March on Winterfell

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The march on Winterfell is the march of Stannis Baratheon's troops in the North from Deepwood Motte through the wolfswood during the War of the Five Kings in 300 AC. Their goal is to take Winterfell from Lord Roose Bolton, the newly-appointed Warden of the North.

Prelude

Following the advice of Lord Commander Jon Snow of the Night's Watch, Stannis Baratheon visits the northern mountain clans to win their loyalty. This proves successful, as three and a half thousand men from the mountain clans join Stannis' army,[N 1] bringing his total strength to five thousand.[1]

Stannis marches his army to Deepwood Motte, where they engage in battle against the Ironborn under the command of Asha Greyjoy.[2] Meanwhile, Lord Roose Bolton has arrived in the north with a girl he claims is Arya Stark, the youngest daughter of the late Lord Eddard Stark of Winterfell. In reality, however, the girl is Jeyne Poole, the daughter of the former steward of Winterfell.[3] Roose marries the fake Arya to his bastard son, the recently legitimized Ramsay Bolton at Winterfell.[4] There, they remain, with forces from House Ryswell, Dustin, Frey, Cerwyn, Hornwood, Manderly, and part of House Umber.

House Mormont, led by Alysane Mormont, joins Stannis.[5] While Stannis' southron knights and lords oppose a march on Winterfell, the northern lords insist that Winterfell must be taken from Roose Bolton, and Arya saved from Ramsay. As such, Stannis decides to march from Deepwood Motte to Winterfell.

March

Stannis' army is led by guides provided by Lady Sybelle Glover. They march with five thousand men, and estimate that the hundred league march will take fifteen days.[5] During the first two days they cover forty-six miles, but only manage to cover fourteen miles the third day. On the fourth day, it starts to snow, significantly slowing down the march.[5] The northmen have an easier time during the march than the fifteen hundred southrons. Nonetheless, the harsh weather results in losses for Stannis, due to the cold, and later also starvation. At the fifteenth day of the march, the army has not even covered half the distance.[5] On the thirty-third day of the march, they arrive at a crofter's village, a few days from Winterfell. Though Stannis plans to continue the march the next day, when daylight arrives the army finds itself snowbound.[5]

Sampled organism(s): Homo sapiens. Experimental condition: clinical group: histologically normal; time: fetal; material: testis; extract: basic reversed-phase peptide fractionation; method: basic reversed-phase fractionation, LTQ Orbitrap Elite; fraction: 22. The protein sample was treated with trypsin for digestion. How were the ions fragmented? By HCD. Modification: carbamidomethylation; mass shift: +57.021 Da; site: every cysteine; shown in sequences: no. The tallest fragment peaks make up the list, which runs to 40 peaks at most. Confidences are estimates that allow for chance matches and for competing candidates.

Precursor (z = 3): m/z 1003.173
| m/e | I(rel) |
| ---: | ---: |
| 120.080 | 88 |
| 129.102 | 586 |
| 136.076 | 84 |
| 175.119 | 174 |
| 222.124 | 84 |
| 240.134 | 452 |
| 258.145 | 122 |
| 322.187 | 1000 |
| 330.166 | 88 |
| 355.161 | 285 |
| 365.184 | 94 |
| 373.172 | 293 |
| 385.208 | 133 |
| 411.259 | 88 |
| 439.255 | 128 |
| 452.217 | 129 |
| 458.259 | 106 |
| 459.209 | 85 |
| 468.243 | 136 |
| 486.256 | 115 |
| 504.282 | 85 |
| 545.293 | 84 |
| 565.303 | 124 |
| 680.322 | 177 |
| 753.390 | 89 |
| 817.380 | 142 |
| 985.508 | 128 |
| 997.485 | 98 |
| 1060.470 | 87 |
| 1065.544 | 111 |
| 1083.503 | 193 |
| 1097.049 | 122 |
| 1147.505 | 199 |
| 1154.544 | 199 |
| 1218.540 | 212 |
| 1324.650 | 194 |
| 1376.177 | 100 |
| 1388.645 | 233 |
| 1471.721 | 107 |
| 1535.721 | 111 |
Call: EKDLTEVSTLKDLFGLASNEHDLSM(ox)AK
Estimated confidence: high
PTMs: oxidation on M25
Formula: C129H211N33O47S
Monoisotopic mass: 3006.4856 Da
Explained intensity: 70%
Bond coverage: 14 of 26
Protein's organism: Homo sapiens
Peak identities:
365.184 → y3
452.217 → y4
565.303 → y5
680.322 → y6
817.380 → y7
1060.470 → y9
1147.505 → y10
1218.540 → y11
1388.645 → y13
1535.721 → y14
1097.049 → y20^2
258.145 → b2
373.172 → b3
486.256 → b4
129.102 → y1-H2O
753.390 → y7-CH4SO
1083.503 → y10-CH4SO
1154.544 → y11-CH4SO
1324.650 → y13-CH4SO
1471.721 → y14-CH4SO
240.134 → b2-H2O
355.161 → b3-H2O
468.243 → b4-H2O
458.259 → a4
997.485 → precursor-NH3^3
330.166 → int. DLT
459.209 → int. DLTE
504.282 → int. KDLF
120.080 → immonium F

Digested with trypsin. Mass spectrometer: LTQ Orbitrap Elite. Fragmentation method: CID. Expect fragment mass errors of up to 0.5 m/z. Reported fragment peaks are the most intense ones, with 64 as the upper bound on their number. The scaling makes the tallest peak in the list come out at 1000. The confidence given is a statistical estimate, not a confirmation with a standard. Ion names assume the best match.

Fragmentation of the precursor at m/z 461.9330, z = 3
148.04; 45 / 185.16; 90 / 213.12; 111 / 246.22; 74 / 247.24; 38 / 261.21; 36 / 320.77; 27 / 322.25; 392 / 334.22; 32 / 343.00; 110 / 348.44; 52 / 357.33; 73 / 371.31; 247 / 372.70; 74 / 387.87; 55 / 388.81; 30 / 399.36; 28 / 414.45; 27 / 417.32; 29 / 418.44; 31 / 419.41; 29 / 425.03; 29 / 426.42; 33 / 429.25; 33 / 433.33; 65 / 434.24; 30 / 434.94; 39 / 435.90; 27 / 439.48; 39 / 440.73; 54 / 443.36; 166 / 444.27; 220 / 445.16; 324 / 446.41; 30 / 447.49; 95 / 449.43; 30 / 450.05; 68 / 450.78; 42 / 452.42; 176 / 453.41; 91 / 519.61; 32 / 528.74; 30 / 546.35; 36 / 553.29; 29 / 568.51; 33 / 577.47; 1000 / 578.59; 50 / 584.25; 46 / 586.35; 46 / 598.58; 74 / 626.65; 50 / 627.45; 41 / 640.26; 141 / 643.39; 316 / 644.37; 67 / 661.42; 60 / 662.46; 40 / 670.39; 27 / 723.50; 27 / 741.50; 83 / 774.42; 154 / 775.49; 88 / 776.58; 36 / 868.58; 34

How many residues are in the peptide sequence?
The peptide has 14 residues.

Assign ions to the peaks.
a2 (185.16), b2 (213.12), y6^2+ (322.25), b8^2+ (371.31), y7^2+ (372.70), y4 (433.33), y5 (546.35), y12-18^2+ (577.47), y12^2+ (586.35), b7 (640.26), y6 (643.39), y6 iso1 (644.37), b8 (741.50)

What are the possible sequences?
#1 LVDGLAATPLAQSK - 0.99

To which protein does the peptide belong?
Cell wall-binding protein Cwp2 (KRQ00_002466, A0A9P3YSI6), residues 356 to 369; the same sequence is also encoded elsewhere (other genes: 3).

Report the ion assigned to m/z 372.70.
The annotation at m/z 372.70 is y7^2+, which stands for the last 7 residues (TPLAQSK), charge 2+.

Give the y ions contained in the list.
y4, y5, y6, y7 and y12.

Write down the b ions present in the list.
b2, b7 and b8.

Watcher of the Nightfire. Some of King Stannis Baratheon's followers of R'hllor stand by the night fire. Illustrated by Aurelien Hubert. © Fantasy Flight Games

Both Mors Umber and Arnolf Karstark, the castellan of Karhold, are marching towards Winterfell, planning to join their strength to Stannis' at the castle.[4] Arnolf had already declared for Stannis before the Baratheon army had left Castle Black,[6] but he is secretly truly loyal to Roose Bolton. He writes to Stannis, informing him that only fifty men remain at the Dreadfort, hoping to lure Stannis to the castle,[7] but after Jon Snow counsels Stannis to not march on the castle, his trap fails.[8] Because Roose had moved to Winterfell, Stannis had no choice to summon Arnolf,[8] and Arnolf eventually finds Stannis and his army at the crofter's village, after the army has been stranded there for eleven days.[9] He fakes loyalty, waiting for a signal from Roose Bolton to turn his cloak.[4]

Aftermath

Roose Bolton sends out forces from House Frey and House Manderly,[10] but Ser Aenys Frey is killed when he falls into a pit dug by Mors Umber in front of the main gates, and breaks his neck.[11] Still at the crofter's village, Stannis is warned by Tycho Nestoris, a Braavosi banker, about Arnolf Karstark's planned treachery. Arnolf and his family are taken into custody, while his forces are disarmed. Filled with confidence, Stannis remains at the village with his host, prepared to meet the Bolton forces for battle there.[11]

Quotes

We all know what my brother would do. Robert would gallop up to the gates of Winterfell alone, break them with his warhammer, and ride through the rubble to slay Roose Bolton with his left hand and the Bastard with his right. I am not Robert. But we will march, and we will free Winterfell … or die in the attempt.[5]

- Stannis Baratheon

Notes

  1. Stannis had come north with no more than fifteen hundred men (A Dance with Dragons, Davos III), and has five thousand men after the mountain clans join him (A Dance with Dragons, Jon VII).

References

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